Cities across the world increasingly deploy new "smart city" technologies in public places. They collect data that might enable energy savings, traffic reduction, or a more efficient delivery of government services. But all-too-often, these tools gather information about identifiable people, and contribute to an ever-growing digital profile of our comings and goings. At that point, "smart city" scanners turn into surveillance. This can invade privacy, chill protest, disparately burden minorities communities, and put immigrants at risk. To counter these problems, we need democratic control of whether to adopt these technologies in the first place, and if we do, privacy by design and new privacy safeguards. Presentation by Adam Schwartz, EFF senior staff attorney.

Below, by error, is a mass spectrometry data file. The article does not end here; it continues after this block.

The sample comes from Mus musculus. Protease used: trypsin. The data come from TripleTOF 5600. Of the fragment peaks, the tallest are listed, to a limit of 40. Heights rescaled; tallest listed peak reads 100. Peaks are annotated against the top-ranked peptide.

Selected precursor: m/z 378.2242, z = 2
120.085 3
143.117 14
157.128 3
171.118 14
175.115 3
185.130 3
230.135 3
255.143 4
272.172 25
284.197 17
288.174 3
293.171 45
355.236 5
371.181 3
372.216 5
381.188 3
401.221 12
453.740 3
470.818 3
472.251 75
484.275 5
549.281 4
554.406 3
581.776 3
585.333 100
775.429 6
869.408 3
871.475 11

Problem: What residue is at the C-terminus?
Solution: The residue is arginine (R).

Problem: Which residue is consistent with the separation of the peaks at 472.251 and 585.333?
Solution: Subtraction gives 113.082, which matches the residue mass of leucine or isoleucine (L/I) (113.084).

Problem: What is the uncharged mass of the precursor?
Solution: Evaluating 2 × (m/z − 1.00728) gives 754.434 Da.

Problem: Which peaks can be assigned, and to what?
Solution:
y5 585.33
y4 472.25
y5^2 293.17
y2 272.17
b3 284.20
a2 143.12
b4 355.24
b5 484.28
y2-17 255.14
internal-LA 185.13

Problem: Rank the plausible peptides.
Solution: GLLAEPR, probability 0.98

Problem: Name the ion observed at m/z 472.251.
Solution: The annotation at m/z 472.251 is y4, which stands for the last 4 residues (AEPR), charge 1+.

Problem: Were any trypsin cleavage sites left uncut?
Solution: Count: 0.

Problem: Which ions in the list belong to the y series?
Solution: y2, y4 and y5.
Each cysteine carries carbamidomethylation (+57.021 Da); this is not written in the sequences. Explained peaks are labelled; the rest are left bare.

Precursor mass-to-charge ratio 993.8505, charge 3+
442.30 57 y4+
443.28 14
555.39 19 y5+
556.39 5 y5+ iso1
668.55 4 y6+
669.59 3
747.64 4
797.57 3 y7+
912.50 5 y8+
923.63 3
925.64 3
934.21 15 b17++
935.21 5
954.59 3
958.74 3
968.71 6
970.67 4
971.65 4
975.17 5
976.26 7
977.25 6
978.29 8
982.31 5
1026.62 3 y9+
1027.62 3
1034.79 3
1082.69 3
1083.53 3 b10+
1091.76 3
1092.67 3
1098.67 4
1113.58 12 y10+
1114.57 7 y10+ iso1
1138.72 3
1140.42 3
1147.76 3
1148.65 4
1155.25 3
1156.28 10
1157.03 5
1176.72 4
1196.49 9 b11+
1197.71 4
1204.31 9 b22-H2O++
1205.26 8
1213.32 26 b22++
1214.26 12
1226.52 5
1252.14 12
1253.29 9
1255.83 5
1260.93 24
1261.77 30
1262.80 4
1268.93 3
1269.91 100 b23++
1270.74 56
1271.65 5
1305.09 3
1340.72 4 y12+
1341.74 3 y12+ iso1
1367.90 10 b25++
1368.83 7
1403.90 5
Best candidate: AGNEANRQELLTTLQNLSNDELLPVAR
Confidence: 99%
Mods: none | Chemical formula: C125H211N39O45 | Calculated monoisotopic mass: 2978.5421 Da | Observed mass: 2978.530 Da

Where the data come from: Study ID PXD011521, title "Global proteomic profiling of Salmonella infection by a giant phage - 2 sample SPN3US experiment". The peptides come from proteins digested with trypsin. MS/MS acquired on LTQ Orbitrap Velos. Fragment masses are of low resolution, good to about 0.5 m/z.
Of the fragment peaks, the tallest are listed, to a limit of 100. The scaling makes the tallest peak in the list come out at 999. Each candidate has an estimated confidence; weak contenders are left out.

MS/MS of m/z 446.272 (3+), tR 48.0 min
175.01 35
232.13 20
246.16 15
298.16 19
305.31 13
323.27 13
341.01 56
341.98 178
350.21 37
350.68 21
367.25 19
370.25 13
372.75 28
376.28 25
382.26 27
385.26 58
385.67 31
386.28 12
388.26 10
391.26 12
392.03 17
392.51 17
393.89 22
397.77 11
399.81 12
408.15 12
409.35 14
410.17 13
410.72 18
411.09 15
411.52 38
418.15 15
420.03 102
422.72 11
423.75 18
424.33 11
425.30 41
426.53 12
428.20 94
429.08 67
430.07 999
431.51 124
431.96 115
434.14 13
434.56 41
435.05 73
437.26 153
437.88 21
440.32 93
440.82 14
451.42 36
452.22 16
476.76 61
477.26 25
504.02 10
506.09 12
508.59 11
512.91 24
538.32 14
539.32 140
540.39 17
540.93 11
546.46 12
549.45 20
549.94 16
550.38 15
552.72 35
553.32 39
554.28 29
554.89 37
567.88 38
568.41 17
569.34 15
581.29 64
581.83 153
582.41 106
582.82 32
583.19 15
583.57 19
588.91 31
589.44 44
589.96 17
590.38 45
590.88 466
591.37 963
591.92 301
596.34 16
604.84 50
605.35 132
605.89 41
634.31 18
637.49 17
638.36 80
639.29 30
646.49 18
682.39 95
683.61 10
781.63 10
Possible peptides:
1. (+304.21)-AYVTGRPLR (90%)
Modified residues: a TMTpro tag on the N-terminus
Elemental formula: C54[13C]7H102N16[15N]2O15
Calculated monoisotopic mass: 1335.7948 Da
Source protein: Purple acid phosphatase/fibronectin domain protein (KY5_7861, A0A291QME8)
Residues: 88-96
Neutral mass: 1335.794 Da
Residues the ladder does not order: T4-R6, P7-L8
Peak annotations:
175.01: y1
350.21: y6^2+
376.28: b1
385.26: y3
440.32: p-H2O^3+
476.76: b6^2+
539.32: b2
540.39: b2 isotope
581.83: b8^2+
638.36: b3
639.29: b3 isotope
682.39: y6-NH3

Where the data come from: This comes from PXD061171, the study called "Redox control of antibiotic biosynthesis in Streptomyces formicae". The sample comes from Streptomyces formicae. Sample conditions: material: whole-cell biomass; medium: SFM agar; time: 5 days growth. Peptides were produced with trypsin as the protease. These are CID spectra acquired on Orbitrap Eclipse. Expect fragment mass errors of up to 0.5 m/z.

February 5, 2019 - 12:30pm
SPUR Urban Center, 654 Mission St., San Francisco